Critical Section


Sunday,  07/31/05  11:08 PM

Mac Mini!Well I did it; I have a new baby.  Today I bought a Mac Mini.  Do I need one?  No.  Did I want one?  Yes.  Did I have a reason to get one?  Well, yes, actually.  And therein lies a story...  In fact two of them.

I work for a startup called Aperio, we make digital microscope slide scanners (hardware) and systems for managing them (software).  Our customers are Pathologists at clinical labs, pharma companies, research institutions, and medical schools.  It turns out when you digitize a microscope slide at diagnostic resolution (about 100,000 dpi) you get big images (about 80,000x60,000 pixels, or 5 gigapixels).  Displaying such large images requires special viewing software.  We have a spiffy web viewer and an even spiffier desktop viewer called ImageScope.

ImageScope is a reasonably complicated combination of Visual Basic (for the GUI), a C++ ActiveX control (for the display logic), and a C++ library (for the low-level image and file handling).  As such, it is Windows-only.  Now it turns out that Aperio's customer base is not Windows-only.  In fact there are a surprising number of Mac users.  There are entire labs which are Mac-only, and even in labs which use Windows predominantly you often find Mac zealots.  So for some time now we've had "build a Mac version of ImageScope" as a to-do, and earlier this year we bit the bullet and began working on it.  Recently we reached the point where the new viewer is running and demo-able.  Yay!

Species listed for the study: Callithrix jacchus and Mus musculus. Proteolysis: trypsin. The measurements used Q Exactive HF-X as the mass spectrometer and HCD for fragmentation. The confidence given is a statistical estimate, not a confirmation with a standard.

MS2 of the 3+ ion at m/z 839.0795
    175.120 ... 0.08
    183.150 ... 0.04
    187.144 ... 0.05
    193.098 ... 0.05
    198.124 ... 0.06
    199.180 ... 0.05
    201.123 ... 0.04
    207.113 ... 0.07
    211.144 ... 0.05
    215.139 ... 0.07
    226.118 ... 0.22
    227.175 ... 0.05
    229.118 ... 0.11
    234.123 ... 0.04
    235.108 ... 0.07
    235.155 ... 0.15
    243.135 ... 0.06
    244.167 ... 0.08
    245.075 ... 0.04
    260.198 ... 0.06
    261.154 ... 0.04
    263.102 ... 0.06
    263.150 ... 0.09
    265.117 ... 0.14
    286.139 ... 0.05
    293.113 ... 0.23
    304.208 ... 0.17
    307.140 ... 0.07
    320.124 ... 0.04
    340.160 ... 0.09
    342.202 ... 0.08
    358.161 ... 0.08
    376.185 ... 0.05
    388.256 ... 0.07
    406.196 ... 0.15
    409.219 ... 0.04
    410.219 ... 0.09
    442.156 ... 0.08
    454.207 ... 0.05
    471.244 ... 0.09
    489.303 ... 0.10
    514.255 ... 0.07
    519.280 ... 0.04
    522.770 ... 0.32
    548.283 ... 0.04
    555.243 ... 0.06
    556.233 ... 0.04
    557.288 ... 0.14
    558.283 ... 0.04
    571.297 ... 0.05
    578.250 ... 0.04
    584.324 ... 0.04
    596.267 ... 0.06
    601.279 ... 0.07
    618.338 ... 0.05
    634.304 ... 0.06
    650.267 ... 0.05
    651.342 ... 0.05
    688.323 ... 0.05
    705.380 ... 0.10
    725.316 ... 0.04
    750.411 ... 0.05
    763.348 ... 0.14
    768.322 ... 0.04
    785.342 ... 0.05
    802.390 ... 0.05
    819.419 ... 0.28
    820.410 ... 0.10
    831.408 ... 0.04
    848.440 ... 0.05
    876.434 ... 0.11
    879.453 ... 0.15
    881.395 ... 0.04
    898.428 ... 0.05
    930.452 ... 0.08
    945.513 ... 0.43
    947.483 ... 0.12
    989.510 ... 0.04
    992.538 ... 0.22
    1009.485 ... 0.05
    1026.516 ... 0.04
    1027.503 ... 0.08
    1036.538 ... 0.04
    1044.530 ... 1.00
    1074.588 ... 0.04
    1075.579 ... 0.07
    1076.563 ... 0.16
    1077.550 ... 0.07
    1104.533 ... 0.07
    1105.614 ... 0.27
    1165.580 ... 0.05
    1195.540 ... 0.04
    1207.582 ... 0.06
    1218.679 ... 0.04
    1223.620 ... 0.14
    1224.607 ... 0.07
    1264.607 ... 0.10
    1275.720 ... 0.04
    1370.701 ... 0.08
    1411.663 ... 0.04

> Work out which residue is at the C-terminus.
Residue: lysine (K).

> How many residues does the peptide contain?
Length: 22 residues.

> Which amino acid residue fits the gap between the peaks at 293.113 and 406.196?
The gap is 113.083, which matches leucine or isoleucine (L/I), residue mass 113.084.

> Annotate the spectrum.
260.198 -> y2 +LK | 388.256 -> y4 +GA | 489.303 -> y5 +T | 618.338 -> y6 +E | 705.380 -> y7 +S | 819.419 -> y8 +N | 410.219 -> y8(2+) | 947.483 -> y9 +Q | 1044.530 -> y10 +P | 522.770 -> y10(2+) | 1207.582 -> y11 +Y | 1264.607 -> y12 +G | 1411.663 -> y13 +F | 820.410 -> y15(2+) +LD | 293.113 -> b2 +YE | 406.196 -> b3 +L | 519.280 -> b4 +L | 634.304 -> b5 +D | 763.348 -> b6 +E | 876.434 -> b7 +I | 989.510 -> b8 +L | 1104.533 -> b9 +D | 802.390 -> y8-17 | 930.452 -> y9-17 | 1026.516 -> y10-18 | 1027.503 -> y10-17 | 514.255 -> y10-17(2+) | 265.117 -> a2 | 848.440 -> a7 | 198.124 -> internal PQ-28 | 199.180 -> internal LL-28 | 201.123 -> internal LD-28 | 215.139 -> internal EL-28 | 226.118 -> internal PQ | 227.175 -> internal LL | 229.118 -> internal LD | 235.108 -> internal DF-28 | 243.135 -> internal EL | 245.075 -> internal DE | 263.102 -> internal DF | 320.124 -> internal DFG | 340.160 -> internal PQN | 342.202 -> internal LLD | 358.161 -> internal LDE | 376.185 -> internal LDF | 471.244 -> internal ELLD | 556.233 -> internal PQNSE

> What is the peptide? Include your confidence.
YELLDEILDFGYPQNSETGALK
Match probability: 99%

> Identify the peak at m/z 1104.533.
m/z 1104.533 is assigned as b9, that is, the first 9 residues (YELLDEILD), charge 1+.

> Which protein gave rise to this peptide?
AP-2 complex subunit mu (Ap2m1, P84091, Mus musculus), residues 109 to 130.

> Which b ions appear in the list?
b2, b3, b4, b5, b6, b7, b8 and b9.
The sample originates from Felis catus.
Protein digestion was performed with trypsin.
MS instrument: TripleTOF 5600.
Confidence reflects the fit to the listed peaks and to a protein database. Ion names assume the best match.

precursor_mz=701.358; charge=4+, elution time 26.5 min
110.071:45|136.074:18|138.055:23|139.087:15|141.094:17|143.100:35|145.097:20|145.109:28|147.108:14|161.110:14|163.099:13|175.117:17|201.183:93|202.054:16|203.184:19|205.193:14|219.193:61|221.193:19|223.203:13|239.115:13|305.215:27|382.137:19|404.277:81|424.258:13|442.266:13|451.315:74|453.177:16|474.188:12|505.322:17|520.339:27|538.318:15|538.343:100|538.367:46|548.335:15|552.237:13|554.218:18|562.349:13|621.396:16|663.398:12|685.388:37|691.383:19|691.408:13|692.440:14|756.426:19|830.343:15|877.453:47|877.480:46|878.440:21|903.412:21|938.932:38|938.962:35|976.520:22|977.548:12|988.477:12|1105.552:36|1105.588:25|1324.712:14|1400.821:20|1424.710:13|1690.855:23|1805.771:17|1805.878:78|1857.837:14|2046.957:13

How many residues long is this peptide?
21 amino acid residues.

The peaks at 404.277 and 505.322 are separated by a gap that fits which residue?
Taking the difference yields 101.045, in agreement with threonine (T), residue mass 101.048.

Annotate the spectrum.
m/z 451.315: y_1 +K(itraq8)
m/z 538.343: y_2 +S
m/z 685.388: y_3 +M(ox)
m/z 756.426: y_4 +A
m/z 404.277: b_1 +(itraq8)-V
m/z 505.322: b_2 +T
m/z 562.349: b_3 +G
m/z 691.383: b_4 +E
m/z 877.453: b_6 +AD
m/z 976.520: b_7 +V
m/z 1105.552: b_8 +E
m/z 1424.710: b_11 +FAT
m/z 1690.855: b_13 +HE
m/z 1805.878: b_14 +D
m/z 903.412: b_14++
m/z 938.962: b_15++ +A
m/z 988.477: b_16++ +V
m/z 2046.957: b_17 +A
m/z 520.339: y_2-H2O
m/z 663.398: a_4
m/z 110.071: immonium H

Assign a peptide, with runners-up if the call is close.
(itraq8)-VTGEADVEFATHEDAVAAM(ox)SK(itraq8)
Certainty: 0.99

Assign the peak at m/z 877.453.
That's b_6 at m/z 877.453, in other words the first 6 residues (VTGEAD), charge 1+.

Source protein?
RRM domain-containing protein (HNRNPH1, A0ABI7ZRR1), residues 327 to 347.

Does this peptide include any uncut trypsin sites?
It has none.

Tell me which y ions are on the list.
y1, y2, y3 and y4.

Migrating the C++ image library to the Mac turned out to be easy.  Aside from some trivial endian-specific coding which had to be fixed, and some non-trivial threading logic which had to be abstracted into an implementation-specific class, the library ported with no problems; in fact we now have one code base which compiles on Windows, Linux, or Mac.

Migrating the VB GUI was a bit more challenging.  After a bit of experimentation we decided to use RealBasic, which is a pretty nice development environment somewhat reminiscent of Visual Studio.  It wasn't possible to move all the VB code directly to RB, but we were able to use the VB code as a starting point.  The program organization is roughly the same, with the same windows, dialogs, menus, toolbars, etc.  Aside from the ease of migration, this will also simplify documentation and support.  Of course being a Mac program it does look and feel different, in subtle ways, but the essential functionality is the same.

Migrating the C++ ActiveX control was not easy.  The first attempt was to build a RealBasic "plugin" using Metrowerks CodeWarrior.  The Windows GDI is pretty different from the OS X OpenGL API.  The second attempt is to build an RB plugin using Apple's Xcode IDE; this tool is now the only way to go with the Intel-architecture Macs on the horizon (and the consequent need to compile to "universal binaries").  That remains a work in progress.